We’ve finally reached the end of The Sinner, and turns out, the answer is fairly mundane. Mundane in the sense that it seemed like we were building to the reveal of some larger sex trafficking slash Illuminati country club cult situation — not mundane in the sense that this is something that happens to people, because man, Cora’s life is awful. Luckily, by the conclusion of the series, it seems like she finally catches a bit of a break.
After last week’s pure flashback episode, we come back to some flashbacks to fill in the blanks. After Phoebe dies, J.D. knocks Cora out because she loses it, and leaves Frankie to pretty literally rocking in a fetal position in the corner. Frankie’s dad comes home, and Frankie tries to explain, but J.D. returns and intervenes. Obviously wanting to avoid any police involvement himself, he points out to Frankie’s father that it’s not going to go well for Frankie, even though it was an accident if they call the cops. Phoebe’s young (not that young, but still), terminally ill, on a lot of drugs, and Frankie broke her ribs administering CPR. Wanting to avoid trouble for his son, Frankie’s father kicks Frankie out, and he and J.D. come up with a plan.
They dispose of Emily’s body but keep Cora locked up in the Bellmont household. Frankie’s dad, a doctor presumably, keeps her barely conscious for the two months of her life she’s missing so that she forgets what happened to Phoebe. The weird bear mask was actually worn by Frankie’s dad to keep from triggering any memories in Cora. He makes sure to exaggerate the marks from the needles he uses to keep her under and suggestible so that when he’s sure she’s forgotten, he cleans her up and drops her off at a rehab center. Cora, with no memory of the intervening months and the evidence of a heroin addiction on her arms, accepts that she became a drug addict. This seems like a wild, wild thing for a person to accept about themselves, but Cora is so excessively passive that it doesn’t come as a surprise.
Regardless of the extenuating circumstances as we now understand them, Cora waived her right to a trial and is sentenced to thirty years. Luckily, she and Mason more or less reconciled last week, and so he comes to visit her with their son. There’s a very touching scene where Cora tells Mason that if it’s too hard for him, she’s okay with him moving on. She actually encourages him not to bring their son, because she doesn’t think weekly prison visits is a good way to raise a kid. Mason, finally seeming to understand Cora, refuses calmly, and assures her that they will be there every week. It’s a quiet, simple conversation, but it’s lovely to see somebody standing by Cora, since everybody else in her life seems to be there primarily to take advantage.
Ambrose explains what happened to Farmer. While they can’t confirm all of the details, they can confirm that the body found in the woods, previously assumed to be Maddie, is a DNA match for Phoebe, Cora’s sister. Knowing for sure, now, what happened to Phoebe, Cora meets with her mother, who never actually reported either of them missing. Her mother accuses Cora of being bad and sinful, surprise surprise, but actual surprise — she admits that she never reported them missing because she assumed they ran away. She’d heard Cora and Phoebe talking about moving to Florida late at night. So in a way, their mother’s failure to report them was meant to be a mercy. She was giving them an opening to live their own lives.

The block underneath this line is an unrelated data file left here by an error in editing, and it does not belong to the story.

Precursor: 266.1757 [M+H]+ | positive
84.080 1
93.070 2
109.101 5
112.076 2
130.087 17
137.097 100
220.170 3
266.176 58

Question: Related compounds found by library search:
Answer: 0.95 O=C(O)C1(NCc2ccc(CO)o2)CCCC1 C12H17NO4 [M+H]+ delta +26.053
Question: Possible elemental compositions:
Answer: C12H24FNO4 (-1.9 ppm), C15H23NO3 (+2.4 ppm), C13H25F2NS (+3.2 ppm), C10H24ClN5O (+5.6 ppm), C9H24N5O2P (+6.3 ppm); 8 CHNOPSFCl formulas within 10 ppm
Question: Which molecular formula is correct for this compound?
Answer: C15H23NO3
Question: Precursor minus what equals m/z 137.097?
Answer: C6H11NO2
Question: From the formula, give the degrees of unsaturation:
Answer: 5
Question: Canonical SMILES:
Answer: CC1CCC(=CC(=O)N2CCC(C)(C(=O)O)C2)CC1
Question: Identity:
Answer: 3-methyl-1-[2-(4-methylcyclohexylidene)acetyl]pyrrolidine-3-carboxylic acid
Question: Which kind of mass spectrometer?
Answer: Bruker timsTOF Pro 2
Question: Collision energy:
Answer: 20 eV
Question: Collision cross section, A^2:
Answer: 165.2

Since that part of Cora’s story rings true, they take her to the Bellmonts’ house, and sure enough, find the wallpaper from Cora’s memory. Frankie’s dad confesses and apologizes; Cora tells him she knows he did it for his son. It’s not clearly an absolution, but since the small amount of fight Cora has shown has been related to wanting to get out of jail before her son is middle-aged, there’s at least some understanding there.
Armed with an explanation for Cora’s heretofore inexplicable murder that at least makes her sympathetic, if still culpable, Cora’s lawyer appeals to the judge. It seems a little farfetched, as regardless of Cora’s now-clear justifications, she still stabbed a man to death in public; while that definitely is down to a psychological issue, it’s kind of frustrating that everybody’s like “oh now we UNDERSTAND why Cora wasn’t in a competent state of mind when she did that.” It shouldn’t matter if you understand why? Clearly, for a woman with no history of violence or anything similar, to march across a beach and stab an apparent stranger to death, she’s not mentally fit. But whatever, Cora’s sentence is changed — instead, she gets two years in a mental health facility, with her release up for review after that.
Talking to Cora in the car while transporting her, we finally get to the root of why Ambrose has been so attached to her case. He obliquely admits that he felt close to her because he recognized some of her behaviors as his own. He also experienced some sort of trauma or sexual assault when he was young, and that’s what has motivated his behavior till now.
The solution of The Sinner is satisfying because it actually does tie up the loose ends. The answer isn’t weird, or fascinating, or mind-bending, but it is whole. We get to see Cora go from barely present to taking some small amount of control over her life — or at the very least, deciding to live it. It’s not something I’d seek out to rewatch, or will rave about to everyone I know, but it was an interesting journey to take.
Season 1, Episode 7 (S01E07)
The Sinner airs Wednesdays at 10PM on USA
Alyssa Thorne | Contributor